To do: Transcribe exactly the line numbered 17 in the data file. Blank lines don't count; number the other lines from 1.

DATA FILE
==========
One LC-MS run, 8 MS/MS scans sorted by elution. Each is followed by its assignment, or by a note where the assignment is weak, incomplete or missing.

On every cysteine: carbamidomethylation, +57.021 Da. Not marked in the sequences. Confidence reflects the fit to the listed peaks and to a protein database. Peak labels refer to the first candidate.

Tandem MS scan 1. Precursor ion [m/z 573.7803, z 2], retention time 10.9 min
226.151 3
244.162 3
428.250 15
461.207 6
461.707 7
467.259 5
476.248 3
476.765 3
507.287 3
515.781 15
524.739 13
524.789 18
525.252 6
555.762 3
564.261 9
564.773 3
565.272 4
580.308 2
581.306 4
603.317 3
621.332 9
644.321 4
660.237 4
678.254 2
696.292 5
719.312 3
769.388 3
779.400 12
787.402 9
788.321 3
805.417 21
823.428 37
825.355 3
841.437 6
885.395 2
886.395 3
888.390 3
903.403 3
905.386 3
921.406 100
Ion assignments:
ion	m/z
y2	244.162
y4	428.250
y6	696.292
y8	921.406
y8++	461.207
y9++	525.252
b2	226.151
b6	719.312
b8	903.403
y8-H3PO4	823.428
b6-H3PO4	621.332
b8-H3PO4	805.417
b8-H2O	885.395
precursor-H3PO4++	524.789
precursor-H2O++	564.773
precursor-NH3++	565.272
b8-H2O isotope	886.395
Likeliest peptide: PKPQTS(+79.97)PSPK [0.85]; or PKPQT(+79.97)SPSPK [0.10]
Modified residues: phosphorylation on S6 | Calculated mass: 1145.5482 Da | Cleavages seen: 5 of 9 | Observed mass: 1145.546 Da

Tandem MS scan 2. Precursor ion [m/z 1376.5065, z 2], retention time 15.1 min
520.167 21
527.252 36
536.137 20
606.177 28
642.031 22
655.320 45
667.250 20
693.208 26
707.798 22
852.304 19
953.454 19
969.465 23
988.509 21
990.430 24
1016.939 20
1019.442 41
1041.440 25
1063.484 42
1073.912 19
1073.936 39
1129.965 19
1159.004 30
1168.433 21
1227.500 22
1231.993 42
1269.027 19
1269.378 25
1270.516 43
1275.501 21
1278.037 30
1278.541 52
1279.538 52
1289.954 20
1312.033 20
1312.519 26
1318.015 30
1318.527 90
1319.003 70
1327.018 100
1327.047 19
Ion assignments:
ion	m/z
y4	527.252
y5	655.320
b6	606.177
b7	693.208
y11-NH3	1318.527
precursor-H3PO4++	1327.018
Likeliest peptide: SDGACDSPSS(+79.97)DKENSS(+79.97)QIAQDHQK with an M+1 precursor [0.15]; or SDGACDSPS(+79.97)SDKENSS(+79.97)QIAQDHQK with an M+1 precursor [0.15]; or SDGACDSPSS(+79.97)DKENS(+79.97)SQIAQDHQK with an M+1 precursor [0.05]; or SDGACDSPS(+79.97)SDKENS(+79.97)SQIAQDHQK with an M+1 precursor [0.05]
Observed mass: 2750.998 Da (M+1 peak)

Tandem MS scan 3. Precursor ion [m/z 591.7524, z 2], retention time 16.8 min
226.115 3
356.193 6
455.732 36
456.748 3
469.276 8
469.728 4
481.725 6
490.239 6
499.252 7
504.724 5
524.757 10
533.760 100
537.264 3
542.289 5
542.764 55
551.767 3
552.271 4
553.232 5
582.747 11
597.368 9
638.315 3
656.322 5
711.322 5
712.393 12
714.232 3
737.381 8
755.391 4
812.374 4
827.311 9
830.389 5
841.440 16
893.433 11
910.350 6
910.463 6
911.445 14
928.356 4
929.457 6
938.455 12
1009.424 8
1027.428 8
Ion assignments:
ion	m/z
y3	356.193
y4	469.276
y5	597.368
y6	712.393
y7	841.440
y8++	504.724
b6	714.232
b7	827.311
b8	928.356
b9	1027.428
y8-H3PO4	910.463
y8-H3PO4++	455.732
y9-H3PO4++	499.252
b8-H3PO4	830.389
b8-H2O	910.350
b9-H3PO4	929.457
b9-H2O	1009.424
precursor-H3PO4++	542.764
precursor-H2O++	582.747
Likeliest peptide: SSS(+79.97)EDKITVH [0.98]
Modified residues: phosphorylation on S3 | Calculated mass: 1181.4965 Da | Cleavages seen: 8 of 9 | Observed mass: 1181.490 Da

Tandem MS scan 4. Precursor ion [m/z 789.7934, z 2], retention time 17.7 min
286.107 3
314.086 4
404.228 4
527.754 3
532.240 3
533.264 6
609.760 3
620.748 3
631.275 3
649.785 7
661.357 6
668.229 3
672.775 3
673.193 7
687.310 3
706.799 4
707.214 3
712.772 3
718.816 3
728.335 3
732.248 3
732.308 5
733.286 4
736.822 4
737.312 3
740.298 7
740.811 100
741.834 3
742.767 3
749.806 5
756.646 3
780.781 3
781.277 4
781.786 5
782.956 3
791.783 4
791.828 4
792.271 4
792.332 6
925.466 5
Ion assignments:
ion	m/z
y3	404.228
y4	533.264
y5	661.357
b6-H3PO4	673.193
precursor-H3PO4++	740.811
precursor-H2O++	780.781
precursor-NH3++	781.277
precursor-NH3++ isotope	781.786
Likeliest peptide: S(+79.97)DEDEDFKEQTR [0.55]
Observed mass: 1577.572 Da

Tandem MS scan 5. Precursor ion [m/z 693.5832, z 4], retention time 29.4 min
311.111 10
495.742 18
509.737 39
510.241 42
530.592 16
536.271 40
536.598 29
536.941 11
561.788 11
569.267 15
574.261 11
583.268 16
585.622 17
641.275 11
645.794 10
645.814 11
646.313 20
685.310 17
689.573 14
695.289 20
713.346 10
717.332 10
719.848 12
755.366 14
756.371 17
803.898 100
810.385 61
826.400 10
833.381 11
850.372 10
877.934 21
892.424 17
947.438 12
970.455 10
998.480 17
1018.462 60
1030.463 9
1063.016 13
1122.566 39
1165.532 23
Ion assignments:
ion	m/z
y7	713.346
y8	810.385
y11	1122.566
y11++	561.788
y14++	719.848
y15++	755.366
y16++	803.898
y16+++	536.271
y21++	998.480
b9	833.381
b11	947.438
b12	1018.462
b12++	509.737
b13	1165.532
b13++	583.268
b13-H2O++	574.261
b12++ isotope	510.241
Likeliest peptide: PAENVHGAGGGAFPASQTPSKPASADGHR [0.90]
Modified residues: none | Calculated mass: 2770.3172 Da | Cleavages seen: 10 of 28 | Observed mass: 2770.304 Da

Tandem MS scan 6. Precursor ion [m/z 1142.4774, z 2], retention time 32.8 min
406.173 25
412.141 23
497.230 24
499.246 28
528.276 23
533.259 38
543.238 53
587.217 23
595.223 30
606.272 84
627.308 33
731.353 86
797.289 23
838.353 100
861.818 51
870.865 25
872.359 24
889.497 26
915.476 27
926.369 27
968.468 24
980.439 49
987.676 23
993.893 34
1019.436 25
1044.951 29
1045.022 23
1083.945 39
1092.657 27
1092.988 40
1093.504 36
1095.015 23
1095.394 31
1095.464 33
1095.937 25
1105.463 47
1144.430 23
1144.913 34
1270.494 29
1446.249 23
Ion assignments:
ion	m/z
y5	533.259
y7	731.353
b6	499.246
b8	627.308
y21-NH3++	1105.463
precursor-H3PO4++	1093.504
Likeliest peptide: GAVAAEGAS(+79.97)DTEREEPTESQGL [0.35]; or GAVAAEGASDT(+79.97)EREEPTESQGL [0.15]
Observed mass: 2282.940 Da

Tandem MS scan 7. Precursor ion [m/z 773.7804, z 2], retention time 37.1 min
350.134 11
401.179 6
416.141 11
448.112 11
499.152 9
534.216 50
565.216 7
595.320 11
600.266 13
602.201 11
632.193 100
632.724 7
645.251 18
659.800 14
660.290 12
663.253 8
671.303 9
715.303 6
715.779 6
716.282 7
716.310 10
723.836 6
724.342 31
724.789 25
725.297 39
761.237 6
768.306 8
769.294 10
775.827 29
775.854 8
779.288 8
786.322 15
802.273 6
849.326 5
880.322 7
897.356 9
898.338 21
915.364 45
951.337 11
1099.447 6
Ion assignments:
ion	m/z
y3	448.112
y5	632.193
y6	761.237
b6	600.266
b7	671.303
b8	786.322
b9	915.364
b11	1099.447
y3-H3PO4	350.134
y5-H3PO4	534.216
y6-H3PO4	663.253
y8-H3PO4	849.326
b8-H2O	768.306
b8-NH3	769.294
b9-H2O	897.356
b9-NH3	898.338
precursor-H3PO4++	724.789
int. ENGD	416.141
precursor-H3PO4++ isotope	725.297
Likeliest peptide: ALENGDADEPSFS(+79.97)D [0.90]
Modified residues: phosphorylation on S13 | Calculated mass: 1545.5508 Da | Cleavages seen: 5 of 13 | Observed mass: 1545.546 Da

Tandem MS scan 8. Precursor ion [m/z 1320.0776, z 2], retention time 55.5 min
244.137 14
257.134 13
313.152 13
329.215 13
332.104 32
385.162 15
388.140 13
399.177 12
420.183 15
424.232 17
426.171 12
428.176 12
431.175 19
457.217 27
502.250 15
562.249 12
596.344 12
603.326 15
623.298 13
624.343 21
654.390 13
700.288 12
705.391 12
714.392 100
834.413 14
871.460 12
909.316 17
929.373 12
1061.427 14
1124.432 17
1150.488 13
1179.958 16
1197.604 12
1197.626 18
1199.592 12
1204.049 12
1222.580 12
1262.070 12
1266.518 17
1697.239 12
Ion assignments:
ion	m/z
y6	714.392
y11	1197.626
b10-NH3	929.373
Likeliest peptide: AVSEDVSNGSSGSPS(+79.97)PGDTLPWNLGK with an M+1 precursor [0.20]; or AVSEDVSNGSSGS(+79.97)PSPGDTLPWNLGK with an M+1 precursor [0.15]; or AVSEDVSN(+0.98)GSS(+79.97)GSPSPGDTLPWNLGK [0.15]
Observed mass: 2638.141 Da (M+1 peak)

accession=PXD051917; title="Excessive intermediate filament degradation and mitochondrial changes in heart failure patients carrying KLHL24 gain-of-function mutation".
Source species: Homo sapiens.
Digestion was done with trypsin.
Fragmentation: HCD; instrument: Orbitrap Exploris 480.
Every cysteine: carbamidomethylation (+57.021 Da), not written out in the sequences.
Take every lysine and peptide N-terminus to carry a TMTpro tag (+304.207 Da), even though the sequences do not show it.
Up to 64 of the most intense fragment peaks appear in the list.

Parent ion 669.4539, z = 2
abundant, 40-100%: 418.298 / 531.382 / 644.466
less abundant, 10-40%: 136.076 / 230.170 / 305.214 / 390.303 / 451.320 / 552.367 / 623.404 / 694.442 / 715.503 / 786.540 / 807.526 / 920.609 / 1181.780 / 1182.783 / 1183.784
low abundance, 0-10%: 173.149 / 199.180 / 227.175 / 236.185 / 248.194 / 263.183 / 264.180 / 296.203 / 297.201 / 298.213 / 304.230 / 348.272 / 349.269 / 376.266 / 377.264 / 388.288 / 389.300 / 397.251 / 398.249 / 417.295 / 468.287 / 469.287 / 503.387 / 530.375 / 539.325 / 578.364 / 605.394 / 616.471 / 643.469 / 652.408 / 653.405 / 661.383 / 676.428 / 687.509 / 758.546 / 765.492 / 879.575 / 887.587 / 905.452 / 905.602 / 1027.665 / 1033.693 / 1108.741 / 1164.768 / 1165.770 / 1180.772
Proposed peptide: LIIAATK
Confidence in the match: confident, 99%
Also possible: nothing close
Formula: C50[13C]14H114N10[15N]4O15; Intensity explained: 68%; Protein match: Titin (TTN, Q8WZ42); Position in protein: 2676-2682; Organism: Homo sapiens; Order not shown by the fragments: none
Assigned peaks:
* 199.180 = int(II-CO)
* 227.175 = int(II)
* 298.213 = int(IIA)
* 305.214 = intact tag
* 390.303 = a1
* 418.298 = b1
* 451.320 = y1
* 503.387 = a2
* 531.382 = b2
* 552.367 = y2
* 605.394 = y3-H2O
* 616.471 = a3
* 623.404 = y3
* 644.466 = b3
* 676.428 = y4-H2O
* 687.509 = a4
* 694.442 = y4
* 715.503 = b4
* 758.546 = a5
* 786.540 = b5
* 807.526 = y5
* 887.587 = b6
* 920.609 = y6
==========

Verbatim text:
555.762 3